Sunday, September 13, 2015

Acceptance Talk
Murphy Labor Award on September 3, 2015
John Moran

Once upon a time

Labor and the Democratic Party walked together in a grand journey for all Americans. When Woodrow Wilson pushed for the right to vote for women, he turned for help to labor. When FDR wanted support for the New Deal, he turned to the unions. When LBJ wanted civil rights legislation, he turned to Walter Reuther and other labor leaders.
Along the road we have posted landmarks for the good life: the forty hour work week, eight hour workday, overtime pay, workers compensation, unemployment insurance, Social Security, Medicare, Medicaid, family and medical leave, occupational safety, collective bargaining, the minimum wage and child labor laws.
In post World War II, it seemed that we were arriving at our destination of the American Promise: strong union membership, secure employment, a thirty year mortgage on a home to raise our children who would have lives better than ours.

Then side paths and road blocks separated us.

Many who achieved the American Promise went off on social and environmental paths, and those denied that promise charted independent courses.
But our real challenge has come from right wing roadblocks: Reagan firing the air traffic controllers, unionized industries moving to antiunion locations, the growth of nonunion service and tourism jobs, austerity and budget cutting, and the systematic hostility, not only to labor, but to all of us with denial of climate change, refusal to fund reproductive rights, thwarting voter registration, opposing campaign finance reform and doing everything possible to increase income and wealth inequality.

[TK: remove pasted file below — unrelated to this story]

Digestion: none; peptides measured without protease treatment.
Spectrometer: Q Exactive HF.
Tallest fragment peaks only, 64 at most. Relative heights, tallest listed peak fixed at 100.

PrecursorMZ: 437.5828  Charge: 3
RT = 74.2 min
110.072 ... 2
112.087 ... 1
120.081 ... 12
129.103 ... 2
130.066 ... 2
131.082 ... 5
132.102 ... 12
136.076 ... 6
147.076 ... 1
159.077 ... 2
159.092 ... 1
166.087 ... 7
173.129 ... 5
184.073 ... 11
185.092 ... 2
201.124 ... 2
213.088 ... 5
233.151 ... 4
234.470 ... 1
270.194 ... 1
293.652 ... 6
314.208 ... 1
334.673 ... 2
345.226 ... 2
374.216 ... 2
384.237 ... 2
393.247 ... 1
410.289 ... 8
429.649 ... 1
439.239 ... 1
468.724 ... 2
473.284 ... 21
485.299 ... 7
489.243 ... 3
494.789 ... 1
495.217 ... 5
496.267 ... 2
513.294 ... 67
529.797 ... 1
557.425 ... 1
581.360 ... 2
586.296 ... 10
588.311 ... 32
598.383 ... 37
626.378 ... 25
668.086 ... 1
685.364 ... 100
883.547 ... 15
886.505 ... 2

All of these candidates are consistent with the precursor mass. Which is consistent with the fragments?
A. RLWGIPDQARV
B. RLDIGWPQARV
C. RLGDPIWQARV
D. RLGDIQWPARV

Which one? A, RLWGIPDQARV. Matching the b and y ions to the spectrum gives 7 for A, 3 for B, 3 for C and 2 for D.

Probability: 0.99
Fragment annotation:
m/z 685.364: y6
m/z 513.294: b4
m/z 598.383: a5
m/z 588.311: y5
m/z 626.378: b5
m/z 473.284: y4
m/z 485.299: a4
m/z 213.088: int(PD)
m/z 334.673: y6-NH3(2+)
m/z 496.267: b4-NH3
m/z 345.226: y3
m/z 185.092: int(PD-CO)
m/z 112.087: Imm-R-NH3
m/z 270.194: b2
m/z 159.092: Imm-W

Time for us to regroup.

Perhaps we should be thankful to the right wing for spewing forth positions that unite all of us in opposition.
We will march for publicly financed universal healthcare, labor’s right to organize, the honoring of collectively bargain agreements, environmental protection, a woman’s right to equal pay and reproductive choices, a teacher’s right to strike, care for the ill and disabled, and livable wage jobs available to all Vermonters.
In solidarity, we will be the voices for economic, racial, gender, social and environmental justice.
My gratitude to the Democratic Party for this John Murphy Memorial Labor Award, and to all of you for letting me be part of this journey for all Vermonters to achieve the American Promise.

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